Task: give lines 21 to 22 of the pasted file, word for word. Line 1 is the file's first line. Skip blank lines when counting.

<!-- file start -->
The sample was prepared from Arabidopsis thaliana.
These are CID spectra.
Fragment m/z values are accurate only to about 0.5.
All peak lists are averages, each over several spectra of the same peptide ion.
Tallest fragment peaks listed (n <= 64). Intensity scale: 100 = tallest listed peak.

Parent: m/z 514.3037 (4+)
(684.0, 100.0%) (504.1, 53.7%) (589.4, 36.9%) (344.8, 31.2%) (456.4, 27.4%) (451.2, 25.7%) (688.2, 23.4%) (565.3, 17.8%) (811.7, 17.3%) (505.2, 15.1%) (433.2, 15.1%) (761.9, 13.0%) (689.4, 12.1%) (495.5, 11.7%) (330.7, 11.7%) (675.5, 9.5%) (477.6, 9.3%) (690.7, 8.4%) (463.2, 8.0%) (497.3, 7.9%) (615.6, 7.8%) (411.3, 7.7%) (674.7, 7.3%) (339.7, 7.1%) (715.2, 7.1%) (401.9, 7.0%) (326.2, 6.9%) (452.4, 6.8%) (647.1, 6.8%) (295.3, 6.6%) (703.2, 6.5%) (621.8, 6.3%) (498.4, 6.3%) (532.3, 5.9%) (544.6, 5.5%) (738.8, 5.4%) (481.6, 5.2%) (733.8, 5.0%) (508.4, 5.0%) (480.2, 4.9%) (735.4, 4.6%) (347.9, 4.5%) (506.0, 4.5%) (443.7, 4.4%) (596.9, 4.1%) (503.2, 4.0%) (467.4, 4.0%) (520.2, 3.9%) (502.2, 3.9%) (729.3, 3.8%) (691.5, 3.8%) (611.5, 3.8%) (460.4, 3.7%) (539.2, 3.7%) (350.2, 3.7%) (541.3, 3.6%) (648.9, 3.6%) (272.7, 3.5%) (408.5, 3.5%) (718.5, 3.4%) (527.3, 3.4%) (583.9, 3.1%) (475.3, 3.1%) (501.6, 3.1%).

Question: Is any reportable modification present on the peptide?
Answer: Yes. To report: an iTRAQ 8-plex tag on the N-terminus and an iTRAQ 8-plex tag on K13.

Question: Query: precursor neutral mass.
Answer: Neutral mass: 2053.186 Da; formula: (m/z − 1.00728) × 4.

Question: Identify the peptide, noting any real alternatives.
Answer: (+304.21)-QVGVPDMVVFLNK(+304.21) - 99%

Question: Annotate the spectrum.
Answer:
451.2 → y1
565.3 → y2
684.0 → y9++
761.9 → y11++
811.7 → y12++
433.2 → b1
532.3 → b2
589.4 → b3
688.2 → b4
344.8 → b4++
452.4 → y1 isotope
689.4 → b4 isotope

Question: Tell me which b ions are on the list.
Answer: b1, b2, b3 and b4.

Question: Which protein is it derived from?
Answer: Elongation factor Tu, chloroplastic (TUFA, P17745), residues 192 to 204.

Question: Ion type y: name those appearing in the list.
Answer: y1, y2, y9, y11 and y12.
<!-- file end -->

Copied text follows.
433.2 → b1
532.3 → b2